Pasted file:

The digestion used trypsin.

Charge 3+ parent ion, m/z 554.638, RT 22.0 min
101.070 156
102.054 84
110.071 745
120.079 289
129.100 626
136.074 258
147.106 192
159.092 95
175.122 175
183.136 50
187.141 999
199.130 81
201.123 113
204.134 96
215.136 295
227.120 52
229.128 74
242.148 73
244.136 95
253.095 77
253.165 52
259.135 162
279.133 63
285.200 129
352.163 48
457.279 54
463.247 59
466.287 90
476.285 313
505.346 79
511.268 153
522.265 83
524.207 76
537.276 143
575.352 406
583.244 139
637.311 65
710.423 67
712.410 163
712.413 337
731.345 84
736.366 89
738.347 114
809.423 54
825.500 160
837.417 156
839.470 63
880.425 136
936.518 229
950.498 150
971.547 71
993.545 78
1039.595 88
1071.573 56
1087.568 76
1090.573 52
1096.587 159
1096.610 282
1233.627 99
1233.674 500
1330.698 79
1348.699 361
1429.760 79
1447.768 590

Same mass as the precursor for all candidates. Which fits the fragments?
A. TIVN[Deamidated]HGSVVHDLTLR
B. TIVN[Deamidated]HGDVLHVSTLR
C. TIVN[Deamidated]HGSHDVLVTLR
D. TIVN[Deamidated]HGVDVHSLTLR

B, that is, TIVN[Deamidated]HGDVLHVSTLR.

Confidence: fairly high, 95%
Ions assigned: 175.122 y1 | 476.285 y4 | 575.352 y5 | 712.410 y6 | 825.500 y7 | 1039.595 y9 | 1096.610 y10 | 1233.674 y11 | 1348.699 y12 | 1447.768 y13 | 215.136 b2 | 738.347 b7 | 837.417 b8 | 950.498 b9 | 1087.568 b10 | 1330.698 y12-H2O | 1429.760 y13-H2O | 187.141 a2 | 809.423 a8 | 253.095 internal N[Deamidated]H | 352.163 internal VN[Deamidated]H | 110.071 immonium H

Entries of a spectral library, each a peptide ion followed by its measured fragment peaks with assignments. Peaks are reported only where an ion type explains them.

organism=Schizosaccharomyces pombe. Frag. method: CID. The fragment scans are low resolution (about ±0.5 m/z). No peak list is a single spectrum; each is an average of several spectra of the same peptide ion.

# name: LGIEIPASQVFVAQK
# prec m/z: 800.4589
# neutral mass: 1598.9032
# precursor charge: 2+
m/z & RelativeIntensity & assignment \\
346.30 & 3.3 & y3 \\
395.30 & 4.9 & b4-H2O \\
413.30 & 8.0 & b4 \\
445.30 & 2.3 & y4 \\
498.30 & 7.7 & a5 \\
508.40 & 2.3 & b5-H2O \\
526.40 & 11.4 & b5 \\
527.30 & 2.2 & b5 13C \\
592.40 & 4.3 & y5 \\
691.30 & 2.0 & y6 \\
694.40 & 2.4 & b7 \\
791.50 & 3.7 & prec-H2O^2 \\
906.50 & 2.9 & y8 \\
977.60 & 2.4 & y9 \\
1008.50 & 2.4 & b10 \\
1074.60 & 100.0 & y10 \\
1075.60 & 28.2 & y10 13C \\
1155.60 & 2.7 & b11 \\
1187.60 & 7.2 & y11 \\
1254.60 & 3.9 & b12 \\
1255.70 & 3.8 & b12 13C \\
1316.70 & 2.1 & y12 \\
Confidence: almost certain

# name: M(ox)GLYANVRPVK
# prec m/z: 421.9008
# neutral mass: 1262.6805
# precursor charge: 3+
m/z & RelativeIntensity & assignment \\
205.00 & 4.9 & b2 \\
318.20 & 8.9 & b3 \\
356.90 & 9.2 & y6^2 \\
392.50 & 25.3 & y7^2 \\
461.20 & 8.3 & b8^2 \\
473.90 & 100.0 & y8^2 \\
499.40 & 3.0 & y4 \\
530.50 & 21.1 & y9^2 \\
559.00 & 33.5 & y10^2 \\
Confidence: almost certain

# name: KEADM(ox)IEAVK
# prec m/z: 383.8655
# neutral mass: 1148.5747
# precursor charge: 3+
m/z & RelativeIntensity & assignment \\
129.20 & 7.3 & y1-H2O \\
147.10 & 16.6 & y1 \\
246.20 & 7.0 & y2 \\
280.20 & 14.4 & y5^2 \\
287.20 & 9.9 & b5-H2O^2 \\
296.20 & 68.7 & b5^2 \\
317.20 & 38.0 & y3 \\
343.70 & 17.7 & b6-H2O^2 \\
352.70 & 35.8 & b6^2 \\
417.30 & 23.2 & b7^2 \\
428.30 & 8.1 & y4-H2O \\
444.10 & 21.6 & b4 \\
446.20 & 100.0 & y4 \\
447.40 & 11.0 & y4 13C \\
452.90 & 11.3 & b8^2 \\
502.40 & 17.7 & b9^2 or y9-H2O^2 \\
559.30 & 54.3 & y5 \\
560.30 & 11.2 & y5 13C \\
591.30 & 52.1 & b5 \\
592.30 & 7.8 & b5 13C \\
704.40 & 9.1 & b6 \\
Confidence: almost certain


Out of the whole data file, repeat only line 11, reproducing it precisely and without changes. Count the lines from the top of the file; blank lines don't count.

175.122 175